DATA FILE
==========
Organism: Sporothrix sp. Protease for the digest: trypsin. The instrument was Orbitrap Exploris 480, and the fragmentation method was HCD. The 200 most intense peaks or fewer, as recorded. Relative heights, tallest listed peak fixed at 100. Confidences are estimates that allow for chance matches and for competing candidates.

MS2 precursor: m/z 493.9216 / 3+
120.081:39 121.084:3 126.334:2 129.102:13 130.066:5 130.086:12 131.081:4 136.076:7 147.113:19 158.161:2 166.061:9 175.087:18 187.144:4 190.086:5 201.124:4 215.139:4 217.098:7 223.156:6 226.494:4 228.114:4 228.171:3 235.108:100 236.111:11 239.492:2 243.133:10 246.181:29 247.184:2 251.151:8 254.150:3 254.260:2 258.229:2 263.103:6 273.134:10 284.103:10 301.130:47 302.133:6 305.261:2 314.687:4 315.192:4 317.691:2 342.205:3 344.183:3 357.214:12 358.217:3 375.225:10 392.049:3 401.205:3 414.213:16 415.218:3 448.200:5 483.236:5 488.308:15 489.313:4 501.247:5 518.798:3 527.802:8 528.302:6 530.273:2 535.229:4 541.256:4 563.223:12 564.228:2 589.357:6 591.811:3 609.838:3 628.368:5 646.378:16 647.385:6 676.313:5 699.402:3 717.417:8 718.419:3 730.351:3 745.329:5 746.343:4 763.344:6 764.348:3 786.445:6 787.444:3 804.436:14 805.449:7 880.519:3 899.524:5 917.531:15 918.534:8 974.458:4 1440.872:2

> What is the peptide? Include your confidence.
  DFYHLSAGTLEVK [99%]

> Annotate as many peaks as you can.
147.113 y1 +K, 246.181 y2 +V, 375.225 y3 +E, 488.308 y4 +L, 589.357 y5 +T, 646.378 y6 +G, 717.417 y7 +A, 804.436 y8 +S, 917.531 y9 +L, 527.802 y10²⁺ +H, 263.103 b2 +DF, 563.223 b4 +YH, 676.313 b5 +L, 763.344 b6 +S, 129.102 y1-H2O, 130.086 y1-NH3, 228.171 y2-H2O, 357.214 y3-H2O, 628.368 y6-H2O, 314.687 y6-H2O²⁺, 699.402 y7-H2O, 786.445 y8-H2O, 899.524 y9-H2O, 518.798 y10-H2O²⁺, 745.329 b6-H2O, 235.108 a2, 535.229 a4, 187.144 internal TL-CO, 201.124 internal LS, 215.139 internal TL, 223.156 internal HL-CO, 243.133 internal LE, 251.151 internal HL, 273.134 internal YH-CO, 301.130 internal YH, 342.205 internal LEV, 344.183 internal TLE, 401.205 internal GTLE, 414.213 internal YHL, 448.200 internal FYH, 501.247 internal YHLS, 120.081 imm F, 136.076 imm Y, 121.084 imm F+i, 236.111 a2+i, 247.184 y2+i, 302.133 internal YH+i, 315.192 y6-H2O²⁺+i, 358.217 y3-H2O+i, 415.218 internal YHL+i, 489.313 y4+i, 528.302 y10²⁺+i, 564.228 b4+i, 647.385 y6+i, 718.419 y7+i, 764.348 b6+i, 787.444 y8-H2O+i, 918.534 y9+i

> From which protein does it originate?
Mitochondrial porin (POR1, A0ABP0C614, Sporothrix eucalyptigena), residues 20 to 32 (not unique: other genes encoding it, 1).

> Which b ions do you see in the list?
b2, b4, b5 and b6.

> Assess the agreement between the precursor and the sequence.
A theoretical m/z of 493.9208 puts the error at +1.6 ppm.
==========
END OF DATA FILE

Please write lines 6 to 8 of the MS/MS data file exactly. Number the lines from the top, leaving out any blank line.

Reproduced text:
> Annotate as many peaks as you can.
147.113 y1 +K, 246.181 y2 +V, 375.225 y3 +E, 488.308 y4 +L, 589.357 y5 +T, 646.378 y6 +G, 717.417 y7 +A, 804.436 y8 +S, 917.531 y9 +L, 527.802 y10²⁺ +H, 263.103 b2 +DF, 563.223 b4 +YH, 676.313 b5 +L, 763.344 b6 +S, 129.102 y1-H2O, 130.086 y1-NH3, 228.171 y2-H2O, 357.214 y3-H2O, 628.368 y6-H2O, 314.687 y6-H2O²⁺, 699.402 y7-H2O, 786.445 y8-H2O, 899.524 y9-H2O, 518.798 y10-H2O²⁺, 745.329 b6-H2O, 235.108 a2, 535.229 a4, 187.144 internal TL-CO, 201.124 internal LS, 215.139 internal TL, 223.156 internal HL-CO, 243.133 internal LE, 251.151 internal HL, 273.134 internal YH-CO, 301.130 internal YH, 342.205 internal LEV, 344.183 internal TLE, 401.205 internal GTLE, 414.213 internal YHL, 448.200 internal FYH, 501.247 internal YHLS, 120.081 imm F, 136.076 imm Y, 121.084 imm F+i, 236.111 a2+i, 247.184 y2+i, 302.133 internal YH+i, 315.192 y6-H2O²⁺+i, 358.217 y3-H2O+i, 415.218 internal YHL+i, 489.313 y4+i, 528.302 y10²⁺+i, 564.228 b4+i, 647.385 y6+i, 718.419 y7+i, 764.348 b6+i, 787.444 y8-H2O+i, 918.534 y9+i

> From which protein does it originate?